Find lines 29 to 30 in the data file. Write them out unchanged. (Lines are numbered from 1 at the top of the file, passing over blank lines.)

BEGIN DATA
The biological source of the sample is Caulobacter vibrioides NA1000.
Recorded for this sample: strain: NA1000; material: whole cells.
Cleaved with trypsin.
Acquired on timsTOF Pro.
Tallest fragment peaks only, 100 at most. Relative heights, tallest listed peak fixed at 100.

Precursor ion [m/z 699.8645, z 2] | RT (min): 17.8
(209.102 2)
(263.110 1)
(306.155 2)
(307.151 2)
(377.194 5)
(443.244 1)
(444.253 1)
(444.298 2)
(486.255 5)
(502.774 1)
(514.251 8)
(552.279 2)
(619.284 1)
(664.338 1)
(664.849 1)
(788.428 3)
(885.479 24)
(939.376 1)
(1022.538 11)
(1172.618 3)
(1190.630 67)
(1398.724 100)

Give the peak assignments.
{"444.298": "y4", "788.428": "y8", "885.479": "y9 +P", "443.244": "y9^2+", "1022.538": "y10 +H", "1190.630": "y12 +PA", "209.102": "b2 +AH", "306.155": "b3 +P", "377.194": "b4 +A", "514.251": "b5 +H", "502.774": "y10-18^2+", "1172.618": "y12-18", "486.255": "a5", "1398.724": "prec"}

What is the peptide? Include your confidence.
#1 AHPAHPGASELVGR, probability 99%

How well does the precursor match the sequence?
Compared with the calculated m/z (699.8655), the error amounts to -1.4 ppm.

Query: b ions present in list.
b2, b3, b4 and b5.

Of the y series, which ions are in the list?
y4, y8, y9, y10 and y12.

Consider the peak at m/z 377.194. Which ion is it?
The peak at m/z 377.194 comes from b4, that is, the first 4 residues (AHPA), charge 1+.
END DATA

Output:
Give the peak assignments.
{"444.298": "y4", "788.428": "y8", "885.479": "y9 +P", "443.244": "y9^2+", "1022.538": "y10 +H", "1190.630": "y12 +PA", "209.102": "b2 +AH", "306.155": "b3 +P", "377.194": "b4 +A", "514.251": "b5 +H", "502.774": "y10-18^2+", "1172.618": "y12-18", "486.255": "a5", "1398.724": "prec"}